Sorcerers do have innate powers either as inner magical "sparks" and "senses" (Chaotic) or as true elemental power in their bodies, but the reasons are better left open for the player to describe them. Elementalist could have their powers derived from Dragons, and this could show in any spell they create, but it's only a possibility. They could tap into this bloodline to actually have mechanical advantages/differences, but it should be an option, not the rule. Making it a rule is like limiting the broader scope of the class. Even with countless bloodlines, making them something you have to think about for playing a sorcerer is limiting. You should play it for having innate powers to access raw magic and morph into spells, the reasons behind this, the origin of this power, is better left to the player's imagination first. Then it can always be worked into feats, optional class features and anything else.
  • Actual possible different origins. To show that bloodlines should not be the only distinguishing origin of Sorcerers, I think the developers should come up with different ideas for the origins of Sorcery in a character. Elementalists could be made when not born, for example, in the superhero fashion. They could have had some episode in their life that tied them to elemental magic, they could have found an incredibly old artifact of the time of the primordials that imbued them with elemental magic, or they could have been subjects of arcane experiments. Maybe they started off as wizards and delved too deeply and strangely into the study of elementalism that they accidentally unlocked powers inside them.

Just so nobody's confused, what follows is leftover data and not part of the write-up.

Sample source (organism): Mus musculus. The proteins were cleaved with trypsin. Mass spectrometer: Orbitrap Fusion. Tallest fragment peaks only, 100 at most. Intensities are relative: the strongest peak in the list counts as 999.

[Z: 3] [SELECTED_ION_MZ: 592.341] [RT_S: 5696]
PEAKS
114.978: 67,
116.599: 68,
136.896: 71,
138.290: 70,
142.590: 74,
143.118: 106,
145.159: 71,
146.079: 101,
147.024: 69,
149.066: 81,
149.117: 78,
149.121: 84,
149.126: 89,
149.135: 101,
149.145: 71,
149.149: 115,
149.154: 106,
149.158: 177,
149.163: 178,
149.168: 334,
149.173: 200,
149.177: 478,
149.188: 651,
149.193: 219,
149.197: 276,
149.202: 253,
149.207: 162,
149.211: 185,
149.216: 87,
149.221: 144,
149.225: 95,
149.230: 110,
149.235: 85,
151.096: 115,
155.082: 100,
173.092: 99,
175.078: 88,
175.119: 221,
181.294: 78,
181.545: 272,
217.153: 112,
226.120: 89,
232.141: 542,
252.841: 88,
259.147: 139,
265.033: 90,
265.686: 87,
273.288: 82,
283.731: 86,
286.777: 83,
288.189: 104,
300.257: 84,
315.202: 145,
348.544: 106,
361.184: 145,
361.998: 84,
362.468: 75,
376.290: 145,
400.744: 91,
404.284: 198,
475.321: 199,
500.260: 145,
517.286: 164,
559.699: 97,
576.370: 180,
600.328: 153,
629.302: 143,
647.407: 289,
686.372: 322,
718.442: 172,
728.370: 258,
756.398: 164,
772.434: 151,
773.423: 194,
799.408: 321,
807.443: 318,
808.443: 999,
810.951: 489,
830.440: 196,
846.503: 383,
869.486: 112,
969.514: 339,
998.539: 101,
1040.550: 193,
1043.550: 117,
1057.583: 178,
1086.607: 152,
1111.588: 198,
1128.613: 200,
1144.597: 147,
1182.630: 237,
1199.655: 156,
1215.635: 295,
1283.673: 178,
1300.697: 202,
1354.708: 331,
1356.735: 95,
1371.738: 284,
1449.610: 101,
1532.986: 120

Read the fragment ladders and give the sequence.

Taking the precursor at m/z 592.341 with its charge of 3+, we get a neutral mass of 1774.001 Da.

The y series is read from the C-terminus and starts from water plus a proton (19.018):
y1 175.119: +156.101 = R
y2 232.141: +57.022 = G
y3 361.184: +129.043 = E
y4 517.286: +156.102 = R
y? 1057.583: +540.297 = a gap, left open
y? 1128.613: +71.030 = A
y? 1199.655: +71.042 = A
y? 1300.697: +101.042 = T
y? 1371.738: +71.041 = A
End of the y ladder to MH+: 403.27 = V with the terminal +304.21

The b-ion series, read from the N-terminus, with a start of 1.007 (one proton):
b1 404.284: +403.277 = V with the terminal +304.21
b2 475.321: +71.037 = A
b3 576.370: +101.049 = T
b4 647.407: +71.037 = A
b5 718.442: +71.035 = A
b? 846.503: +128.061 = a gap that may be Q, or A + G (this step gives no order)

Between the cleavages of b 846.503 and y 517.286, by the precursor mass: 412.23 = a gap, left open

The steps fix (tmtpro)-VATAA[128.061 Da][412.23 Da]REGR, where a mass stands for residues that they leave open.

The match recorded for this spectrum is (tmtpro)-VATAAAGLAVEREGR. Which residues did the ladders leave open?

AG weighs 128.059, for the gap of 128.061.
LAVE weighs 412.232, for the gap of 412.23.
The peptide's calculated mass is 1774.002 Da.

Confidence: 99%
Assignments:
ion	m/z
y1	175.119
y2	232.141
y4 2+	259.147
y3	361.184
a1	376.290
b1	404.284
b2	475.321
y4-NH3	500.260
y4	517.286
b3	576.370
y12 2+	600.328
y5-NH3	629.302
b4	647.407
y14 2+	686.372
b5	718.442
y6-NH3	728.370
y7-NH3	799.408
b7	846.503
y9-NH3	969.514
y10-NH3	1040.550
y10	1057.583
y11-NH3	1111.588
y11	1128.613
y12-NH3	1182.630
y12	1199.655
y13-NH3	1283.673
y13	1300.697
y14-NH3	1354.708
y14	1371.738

Chaos sorcery could have even more varied origins. It could be a trait that manifests on children born in strange conditions, it could be the result of a close encounter with some strange creature (without the pact thing of warlocks), or it could manifest after birth, for any reason. It's chaos, it's unpredictable.